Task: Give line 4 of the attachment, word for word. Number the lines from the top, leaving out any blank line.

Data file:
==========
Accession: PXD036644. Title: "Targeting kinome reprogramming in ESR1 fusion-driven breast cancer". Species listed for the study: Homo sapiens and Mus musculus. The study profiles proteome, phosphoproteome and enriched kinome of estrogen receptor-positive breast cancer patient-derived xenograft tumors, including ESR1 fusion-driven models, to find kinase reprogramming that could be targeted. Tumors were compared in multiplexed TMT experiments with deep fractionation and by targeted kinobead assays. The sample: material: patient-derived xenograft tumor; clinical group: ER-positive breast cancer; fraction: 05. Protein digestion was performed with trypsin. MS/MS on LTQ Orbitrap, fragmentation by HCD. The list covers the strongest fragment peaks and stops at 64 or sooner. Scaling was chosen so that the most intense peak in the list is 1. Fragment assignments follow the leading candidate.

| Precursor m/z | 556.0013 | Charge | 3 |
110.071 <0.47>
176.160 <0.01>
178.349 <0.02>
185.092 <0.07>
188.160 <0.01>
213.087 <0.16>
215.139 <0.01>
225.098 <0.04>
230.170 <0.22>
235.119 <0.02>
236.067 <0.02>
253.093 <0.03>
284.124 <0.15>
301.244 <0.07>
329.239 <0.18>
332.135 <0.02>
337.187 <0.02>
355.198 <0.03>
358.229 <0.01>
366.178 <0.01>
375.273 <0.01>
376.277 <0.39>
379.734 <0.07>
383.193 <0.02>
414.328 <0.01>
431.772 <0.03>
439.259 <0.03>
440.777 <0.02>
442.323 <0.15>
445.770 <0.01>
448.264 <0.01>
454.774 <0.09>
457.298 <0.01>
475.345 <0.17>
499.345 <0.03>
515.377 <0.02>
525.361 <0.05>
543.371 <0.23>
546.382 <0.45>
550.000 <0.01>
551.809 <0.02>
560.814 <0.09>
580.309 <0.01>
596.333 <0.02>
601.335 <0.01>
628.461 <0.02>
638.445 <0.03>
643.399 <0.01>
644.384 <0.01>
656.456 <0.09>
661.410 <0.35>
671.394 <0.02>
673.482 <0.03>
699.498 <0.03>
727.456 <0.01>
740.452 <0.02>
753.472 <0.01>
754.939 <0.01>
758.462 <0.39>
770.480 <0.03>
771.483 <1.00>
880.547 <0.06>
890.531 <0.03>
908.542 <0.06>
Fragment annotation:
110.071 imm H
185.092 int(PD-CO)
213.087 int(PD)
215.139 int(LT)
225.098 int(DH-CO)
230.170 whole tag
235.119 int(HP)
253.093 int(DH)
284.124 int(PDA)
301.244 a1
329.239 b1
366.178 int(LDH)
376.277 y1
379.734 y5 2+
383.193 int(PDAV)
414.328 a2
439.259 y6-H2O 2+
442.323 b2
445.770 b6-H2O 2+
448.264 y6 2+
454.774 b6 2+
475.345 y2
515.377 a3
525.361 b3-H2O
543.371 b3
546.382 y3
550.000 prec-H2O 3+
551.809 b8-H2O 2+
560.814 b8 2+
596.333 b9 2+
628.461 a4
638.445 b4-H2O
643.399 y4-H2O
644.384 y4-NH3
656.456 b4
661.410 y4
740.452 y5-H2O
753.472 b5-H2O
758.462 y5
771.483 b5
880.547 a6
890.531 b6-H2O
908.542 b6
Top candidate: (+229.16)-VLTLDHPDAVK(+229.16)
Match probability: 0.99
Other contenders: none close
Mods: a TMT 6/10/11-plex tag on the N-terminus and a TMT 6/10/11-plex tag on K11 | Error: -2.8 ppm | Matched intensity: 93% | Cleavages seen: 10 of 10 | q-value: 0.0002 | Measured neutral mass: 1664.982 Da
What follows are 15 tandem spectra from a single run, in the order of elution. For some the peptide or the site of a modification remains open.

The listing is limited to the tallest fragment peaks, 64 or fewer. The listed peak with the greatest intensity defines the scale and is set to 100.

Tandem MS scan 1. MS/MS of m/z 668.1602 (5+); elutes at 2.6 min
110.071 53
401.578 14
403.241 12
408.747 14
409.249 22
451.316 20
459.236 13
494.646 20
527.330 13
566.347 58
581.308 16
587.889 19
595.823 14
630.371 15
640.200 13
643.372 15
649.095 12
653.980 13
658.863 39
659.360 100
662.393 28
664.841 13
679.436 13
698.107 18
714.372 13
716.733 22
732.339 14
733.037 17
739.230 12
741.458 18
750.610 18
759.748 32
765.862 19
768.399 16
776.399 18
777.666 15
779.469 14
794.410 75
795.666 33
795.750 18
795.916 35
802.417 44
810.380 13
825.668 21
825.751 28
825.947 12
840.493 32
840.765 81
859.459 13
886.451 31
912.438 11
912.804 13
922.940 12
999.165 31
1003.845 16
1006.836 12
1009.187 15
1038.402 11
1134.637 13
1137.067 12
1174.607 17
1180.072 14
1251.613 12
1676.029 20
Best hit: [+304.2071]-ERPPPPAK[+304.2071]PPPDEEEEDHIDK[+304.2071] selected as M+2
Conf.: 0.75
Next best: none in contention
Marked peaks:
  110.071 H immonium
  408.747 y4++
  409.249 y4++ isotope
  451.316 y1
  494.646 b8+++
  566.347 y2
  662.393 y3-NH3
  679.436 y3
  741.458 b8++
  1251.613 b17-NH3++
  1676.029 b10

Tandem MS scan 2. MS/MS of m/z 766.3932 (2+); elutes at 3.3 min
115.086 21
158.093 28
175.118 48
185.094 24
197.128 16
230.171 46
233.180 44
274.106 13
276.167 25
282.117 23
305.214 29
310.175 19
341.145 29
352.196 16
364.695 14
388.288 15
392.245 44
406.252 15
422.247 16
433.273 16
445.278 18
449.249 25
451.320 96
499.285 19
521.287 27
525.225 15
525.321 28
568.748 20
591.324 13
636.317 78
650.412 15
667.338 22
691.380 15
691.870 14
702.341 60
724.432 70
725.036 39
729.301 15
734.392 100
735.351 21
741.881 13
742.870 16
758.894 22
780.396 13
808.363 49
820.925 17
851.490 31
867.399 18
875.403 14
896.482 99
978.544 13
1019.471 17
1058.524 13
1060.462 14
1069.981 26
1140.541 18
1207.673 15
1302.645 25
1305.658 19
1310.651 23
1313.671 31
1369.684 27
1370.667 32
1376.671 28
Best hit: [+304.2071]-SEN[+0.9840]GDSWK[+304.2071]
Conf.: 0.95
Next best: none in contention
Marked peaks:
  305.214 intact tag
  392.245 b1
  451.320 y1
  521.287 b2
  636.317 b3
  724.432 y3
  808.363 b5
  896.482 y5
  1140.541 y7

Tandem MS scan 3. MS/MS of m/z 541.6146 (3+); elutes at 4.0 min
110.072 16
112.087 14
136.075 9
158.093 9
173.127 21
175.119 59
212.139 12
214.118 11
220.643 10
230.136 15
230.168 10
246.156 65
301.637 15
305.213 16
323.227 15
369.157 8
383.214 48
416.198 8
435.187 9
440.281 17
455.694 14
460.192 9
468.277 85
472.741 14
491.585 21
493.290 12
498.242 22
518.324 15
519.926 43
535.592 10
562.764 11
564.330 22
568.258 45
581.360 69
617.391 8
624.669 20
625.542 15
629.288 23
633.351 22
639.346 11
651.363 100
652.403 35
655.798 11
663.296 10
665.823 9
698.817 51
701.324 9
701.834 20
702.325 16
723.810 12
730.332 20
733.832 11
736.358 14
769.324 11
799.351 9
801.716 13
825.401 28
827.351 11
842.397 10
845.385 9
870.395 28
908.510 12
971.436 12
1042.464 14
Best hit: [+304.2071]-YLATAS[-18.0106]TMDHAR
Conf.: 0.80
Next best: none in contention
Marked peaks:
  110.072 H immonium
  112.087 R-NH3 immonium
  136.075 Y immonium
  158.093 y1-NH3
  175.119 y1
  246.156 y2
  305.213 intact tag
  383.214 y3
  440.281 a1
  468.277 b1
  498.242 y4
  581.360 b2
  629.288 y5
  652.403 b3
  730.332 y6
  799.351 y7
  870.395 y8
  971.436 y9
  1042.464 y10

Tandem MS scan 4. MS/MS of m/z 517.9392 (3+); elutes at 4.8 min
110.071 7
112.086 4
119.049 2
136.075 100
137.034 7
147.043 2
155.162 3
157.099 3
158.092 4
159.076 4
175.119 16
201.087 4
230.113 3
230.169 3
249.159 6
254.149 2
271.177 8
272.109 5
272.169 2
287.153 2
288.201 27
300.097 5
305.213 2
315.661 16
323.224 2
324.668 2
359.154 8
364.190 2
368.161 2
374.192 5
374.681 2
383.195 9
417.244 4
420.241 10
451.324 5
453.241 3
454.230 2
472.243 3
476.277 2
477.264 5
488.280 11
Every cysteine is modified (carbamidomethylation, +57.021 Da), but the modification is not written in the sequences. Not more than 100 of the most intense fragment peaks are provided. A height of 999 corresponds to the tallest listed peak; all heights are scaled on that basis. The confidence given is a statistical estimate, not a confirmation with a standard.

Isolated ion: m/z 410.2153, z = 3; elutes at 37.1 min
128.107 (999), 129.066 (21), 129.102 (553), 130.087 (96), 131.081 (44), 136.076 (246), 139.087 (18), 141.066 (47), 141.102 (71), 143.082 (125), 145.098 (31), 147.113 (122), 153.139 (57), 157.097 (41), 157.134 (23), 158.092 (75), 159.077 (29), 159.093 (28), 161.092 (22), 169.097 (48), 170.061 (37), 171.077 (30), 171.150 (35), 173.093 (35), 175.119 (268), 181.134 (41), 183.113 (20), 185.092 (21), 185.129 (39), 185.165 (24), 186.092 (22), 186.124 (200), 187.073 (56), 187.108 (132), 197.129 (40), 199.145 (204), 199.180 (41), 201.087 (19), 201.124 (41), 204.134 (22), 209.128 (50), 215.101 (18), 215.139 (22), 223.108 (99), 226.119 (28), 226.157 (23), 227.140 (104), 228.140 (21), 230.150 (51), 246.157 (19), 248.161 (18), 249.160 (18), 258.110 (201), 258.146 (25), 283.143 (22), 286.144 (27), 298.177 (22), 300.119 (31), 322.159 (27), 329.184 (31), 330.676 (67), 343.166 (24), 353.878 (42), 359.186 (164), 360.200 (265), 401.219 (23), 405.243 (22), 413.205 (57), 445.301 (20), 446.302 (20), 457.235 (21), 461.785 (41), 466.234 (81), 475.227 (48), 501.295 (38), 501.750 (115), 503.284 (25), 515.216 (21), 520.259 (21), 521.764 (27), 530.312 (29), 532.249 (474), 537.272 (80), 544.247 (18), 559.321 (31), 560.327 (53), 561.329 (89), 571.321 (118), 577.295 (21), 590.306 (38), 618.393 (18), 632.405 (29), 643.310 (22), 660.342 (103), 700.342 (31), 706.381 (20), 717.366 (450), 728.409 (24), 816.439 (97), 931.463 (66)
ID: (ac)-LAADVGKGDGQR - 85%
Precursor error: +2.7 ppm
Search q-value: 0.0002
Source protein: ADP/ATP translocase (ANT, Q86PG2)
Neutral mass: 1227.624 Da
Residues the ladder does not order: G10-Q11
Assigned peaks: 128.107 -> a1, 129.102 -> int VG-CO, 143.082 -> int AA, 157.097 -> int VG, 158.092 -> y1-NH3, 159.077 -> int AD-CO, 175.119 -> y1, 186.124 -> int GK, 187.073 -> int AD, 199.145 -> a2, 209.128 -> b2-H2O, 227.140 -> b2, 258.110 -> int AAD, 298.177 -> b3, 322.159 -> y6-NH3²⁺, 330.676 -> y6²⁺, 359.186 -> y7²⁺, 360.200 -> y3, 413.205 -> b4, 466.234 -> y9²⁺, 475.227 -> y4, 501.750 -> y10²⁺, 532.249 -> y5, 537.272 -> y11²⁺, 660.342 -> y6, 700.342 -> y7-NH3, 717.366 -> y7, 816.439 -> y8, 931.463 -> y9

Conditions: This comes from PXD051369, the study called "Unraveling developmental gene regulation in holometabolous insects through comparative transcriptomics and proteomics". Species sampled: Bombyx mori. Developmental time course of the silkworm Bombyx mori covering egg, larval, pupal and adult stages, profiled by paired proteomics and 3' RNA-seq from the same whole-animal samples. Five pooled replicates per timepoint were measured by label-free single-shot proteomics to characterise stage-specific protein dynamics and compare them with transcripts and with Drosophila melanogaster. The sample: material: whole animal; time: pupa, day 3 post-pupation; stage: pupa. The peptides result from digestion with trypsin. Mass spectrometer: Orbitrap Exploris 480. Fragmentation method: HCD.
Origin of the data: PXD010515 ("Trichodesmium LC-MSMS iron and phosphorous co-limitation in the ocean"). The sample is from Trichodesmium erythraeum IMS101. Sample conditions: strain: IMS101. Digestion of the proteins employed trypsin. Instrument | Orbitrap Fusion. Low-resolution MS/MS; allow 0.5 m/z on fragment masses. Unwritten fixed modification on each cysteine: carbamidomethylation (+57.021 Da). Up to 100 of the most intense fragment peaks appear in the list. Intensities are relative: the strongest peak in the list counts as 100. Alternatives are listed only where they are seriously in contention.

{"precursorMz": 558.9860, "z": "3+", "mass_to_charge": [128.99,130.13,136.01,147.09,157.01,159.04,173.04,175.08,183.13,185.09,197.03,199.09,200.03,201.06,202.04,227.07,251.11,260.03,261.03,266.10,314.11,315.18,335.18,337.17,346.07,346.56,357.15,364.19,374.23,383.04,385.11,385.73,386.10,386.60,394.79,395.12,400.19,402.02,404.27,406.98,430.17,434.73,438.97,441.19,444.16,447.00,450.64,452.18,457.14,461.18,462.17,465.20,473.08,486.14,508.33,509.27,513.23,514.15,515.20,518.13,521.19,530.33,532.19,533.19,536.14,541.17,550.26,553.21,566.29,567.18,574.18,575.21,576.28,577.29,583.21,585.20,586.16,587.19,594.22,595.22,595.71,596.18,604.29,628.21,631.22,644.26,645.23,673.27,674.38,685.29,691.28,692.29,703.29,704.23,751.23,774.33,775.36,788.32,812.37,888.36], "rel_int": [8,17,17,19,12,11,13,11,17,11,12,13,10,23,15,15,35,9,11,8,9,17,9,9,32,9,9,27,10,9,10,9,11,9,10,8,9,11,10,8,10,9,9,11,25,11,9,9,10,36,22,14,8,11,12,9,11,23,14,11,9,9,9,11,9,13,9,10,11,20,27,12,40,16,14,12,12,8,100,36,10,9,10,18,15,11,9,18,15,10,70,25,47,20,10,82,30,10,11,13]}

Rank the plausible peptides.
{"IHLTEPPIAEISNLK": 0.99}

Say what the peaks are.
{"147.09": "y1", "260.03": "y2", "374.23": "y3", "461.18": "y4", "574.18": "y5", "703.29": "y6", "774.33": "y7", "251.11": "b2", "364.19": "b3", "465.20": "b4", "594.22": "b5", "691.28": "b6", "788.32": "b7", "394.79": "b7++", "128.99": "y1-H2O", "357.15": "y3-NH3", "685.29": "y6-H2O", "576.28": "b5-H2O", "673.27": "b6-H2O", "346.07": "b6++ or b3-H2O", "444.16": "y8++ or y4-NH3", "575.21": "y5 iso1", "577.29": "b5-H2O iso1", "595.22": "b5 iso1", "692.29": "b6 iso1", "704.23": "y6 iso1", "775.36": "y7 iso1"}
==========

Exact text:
176.160 <0.01>